Staël is decisively more interested in history and ruins rather than nature. However, life factors such as water, flames, sun, and plants in the novel always remind observers that history and ruins are indeed present with us today.

For example, in Naples, even the ruins that have endured the passage of time have become parts of the beautiful landscape today, thanks to the presence of “moving flowers and trees” that surround them.

Meanwhile, the center of Italy’s travel in Corinne is obviously Rome.

In other towns, you need to hear the din of carriages, but in Rome it is the murmur of this enormous fountain which seems the necessary background to the daydreaming life you lead there.

With constant murmurings of numerous tourists visiting from morning till night, the Trevi Fountain certainly is NOT a quiet spot where you could possibly hear water fall today.

Even so, could you just give a momentaneous thought as to what Rome would have looked like in the early nineteenth century?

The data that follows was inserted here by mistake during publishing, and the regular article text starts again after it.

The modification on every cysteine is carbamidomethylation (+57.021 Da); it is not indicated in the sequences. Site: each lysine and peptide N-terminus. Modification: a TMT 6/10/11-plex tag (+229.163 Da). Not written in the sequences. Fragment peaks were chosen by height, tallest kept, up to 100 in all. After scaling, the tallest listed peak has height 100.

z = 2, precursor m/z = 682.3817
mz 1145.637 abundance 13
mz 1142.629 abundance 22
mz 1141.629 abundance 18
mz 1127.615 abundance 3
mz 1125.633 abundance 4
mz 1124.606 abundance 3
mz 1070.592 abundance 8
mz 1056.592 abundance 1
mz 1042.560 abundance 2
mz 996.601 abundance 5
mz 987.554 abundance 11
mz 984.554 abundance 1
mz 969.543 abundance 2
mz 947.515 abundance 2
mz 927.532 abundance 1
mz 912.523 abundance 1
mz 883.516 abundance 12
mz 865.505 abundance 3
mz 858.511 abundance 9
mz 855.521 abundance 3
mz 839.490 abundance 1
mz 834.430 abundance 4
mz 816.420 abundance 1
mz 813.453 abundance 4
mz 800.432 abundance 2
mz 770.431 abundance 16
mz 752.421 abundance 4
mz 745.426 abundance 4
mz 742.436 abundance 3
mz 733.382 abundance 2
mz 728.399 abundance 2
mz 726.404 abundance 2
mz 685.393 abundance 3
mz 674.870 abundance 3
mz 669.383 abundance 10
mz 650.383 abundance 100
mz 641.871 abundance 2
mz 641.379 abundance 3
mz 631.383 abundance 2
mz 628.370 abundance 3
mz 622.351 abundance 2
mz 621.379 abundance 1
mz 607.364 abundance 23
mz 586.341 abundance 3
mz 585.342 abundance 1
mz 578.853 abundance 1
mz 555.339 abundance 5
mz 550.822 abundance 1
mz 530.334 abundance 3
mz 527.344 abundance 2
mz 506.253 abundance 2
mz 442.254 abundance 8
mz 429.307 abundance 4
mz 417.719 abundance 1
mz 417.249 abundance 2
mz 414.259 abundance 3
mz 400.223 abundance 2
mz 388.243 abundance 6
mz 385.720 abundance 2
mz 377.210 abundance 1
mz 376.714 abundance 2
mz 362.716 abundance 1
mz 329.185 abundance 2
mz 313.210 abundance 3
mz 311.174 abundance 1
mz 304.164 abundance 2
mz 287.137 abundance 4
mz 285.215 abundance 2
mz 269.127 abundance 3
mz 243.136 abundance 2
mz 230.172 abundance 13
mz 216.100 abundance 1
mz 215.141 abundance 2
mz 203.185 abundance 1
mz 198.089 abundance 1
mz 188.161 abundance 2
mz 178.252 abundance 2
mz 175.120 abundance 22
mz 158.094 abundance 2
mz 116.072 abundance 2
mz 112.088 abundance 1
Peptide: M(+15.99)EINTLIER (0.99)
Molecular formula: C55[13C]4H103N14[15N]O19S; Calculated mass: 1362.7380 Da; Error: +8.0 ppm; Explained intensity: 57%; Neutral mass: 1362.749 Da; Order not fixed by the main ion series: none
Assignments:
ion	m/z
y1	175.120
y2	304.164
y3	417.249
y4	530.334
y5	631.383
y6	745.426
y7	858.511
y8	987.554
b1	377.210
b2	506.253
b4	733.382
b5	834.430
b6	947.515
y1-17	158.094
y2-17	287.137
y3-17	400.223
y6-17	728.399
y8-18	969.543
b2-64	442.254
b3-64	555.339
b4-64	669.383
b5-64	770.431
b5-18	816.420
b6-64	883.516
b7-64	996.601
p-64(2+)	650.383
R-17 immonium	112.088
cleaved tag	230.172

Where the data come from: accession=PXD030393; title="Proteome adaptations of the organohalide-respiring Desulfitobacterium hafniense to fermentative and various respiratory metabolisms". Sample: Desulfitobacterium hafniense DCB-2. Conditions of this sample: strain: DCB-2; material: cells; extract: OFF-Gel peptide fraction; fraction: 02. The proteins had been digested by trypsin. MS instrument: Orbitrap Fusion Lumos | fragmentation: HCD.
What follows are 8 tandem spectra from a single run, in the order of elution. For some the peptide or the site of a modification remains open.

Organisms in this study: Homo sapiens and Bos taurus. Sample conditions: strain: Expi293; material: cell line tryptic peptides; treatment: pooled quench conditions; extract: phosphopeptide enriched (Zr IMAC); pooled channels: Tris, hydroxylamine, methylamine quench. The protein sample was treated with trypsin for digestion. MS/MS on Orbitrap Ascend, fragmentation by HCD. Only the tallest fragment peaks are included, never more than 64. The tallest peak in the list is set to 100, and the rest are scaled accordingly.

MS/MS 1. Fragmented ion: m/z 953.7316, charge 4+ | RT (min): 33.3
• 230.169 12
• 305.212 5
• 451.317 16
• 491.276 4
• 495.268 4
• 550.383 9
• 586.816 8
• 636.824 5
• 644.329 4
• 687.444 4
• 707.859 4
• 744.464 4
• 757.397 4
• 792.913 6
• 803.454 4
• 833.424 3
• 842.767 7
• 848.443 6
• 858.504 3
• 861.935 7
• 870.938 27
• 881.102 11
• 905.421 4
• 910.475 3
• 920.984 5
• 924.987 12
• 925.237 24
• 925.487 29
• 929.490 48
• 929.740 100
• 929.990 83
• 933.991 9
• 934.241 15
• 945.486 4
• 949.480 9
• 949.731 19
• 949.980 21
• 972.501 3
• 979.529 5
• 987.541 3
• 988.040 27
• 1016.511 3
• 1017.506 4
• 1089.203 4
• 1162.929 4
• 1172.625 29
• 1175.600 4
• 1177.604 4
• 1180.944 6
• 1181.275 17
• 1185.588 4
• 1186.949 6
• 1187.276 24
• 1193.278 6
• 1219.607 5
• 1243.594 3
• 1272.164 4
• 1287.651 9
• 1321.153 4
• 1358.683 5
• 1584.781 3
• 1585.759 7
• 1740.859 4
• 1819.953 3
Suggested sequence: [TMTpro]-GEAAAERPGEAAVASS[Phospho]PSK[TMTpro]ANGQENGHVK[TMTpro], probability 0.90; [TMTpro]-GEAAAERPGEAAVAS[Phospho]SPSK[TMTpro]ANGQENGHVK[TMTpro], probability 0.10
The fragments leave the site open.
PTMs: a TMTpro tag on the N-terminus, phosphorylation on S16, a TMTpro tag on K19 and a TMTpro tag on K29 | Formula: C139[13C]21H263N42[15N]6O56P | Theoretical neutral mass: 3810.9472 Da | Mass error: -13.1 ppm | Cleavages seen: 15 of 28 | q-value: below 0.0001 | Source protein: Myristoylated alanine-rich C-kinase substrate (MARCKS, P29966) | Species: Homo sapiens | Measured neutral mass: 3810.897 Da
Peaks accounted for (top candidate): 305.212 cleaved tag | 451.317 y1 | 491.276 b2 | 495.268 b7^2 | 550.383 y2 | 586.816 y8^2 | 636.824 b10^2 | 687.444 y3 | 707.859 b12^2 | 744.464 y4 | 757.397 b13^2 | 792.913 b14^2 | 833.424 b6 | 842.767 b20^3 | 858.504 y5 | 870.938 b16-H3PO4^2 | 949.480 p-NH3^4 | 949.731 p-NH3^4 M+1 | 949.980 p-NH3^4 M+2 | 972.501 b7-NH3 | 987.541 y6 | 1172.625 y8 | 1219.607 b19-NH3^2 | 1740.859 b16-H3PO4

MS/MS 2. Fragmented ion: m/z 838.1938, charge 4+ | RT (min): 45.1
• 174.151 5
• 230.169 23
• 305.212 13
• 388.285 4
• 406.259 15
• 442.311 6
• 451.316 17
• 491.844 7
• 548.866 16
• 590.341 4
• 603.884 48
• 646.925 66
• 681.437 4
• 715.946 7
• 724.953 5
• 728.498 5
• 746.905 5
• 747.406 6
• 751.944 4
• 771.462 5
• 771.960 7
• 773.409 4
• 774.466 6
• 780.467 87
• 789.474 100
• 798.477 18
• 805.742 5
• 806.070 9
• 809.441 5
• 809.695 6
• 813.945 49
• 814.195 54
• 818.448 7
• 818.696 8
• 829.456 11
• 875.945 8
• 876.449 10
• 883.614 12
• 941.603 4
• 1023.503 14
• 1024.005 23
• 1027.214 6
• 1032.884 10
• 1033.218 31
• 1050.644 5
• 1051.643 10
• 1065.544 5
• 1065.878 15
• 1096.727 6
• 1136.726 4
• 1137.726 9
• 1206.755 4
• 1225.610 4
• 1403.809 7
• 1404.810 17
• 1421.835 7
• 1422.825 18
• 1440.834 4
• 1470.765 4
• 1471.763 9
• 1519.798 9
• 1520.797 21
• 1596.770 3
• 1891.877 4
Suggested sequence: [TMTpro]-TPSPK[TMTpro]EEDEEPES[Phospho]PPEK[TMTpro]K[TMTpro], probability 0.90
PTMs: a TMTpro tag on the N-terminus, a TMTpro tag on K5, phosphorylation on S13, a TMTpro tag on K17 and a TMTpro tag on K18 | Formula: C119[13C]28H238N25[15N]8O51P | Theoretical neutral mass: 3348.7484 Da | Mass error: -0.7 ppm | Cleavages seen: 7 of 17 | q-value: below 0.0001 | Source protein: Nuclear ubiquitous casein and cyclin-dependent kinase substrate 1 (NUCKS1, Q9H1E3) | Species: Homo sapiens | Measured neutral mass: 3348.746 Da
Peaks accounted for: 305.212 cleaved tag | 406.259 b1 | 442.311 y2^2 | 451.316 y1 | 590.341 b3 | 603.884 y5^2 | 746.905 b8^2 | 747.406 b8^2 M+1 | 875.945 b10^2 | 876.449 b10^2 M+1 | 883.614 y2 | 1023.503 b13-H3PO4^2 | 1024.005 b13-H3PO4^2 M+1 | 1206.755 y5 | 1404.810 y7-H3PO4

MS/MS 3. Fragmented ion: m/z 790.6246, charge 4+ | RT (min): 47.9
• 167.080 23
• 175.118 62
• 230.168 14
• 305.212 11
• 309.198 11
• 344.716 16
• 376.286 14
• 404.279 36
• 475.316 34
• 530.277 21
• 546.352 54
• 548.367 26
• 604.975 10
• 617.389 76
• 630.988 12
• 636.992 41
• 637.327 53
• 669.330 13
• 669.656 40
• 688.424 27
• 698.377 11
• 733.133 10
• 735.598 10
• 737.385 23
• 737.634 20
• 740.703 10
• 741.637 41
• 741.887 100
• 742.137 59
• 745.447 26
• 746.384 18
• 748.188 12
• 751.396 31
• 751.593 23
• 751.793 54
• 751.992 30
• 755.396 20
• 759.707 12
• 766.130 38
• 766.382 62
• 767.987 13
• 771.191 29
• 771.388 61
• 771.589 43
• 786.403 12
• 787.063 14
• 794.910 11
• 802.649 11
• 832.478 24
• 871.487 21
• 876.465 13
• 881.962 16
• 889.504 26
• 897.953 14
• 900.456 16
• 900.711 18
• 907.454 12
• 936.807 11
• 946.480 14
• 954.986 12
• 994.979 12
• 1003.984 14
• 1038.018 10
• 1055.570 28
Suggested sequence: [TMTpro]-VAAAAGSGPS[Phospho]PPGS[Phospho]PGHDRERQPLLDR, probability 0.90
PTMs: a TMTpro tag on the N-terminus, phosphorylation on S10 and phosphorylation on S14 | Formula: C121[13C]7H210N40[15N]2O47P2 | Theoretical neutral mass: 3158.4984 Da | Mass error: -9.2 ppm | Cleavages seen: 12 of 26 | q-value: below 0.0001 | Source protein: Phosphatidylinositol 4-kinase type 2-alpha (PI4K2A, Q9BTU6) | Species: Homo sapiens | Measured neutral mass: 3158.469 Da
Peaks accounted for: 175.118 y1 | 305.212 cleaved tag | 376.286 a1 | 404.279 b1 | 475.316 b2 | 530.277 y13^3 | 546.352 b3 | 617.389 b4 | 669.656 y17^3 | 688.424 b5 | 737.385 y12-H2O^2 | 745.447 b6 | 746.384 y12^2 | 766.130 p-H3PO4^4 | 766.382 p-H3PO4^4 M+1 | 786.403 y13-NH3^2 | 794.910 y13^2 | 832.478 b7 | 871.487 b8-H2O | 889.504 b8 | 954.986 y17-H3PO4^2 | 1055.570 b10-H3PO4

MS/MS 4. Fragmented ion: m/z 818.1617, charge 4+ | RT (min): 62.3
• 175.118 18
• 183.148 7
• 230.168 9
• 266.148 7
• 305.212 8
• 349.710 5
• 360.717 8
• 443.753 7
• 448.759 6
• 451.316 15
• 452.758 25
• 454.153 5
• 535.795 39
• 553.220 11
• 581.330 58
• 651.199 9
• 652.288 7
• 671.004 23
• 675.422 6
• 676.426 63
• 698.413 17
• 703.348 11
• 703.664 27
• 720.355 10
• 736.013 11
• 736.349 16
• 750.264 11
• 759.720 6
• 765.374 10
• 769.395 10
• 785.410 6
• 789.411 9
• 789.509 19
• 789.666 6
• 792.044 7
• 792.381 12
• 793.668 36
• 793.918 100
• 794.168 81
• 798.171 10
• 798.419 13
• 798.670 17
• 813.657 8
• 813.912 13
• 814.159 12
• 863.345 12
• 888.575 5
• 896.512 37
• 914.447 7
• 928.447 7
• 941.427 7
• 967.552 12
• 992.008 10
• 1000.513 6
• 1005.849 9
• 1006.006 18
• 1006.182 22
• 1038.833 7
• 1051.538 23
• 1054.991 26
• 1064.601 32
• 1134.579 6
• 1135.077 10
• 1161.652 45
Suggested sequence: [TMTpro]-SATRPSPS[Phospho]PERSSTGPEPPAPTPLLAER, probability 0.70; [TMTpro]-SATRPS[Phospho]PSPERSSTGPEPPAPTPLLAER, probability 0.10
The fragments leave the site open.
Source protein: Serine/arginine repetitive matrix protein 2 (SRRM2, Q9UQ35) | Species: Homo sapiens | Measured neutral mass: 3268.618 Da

Staël’s casual depictions such as these would help travelers distinguish the ancient, eighteenth-century Roman, present, and cultural and historical shifts in the ruins, buildings, and even artworks.

After walking for a while around Rome, the traveler might stop and be stunned. This is when he or she might come across the idea that he or she is a traveler not just in Italy but also in this world.

That might be my own case as a non-Christian. For Staël, who deepened her Christian faith as she matured in life, there was decisively eternal life beyond her death.

The “special feelings” to be created by an original fusion of the rich nature and history in Italy and conveyed by Corinne are therefore alive today if we are to try to stretch our imagination a little further.

However, it is definitely up to each and every individual to recognize how he or she would feel from personal experience and imagination.

Staël’s philosophical tourist guide therefore has no conclusions. Readers can enliven their versions of 19th-Century Romantic Italian Travel this way.

On this site, I have posted numerous pictures of my travel to Italy along with quotes from Corinne.

It is strictly prohibited to copy or take pictures without permission.

  • ※ XI-I, 187.
  • ※2Madame de Staël Corinne, or Italy, trans. by Sylvia Raphael, (Oxford University Press, 1998), 9.
  • ※3Ibid.356.
  • ※4 Ibid.74.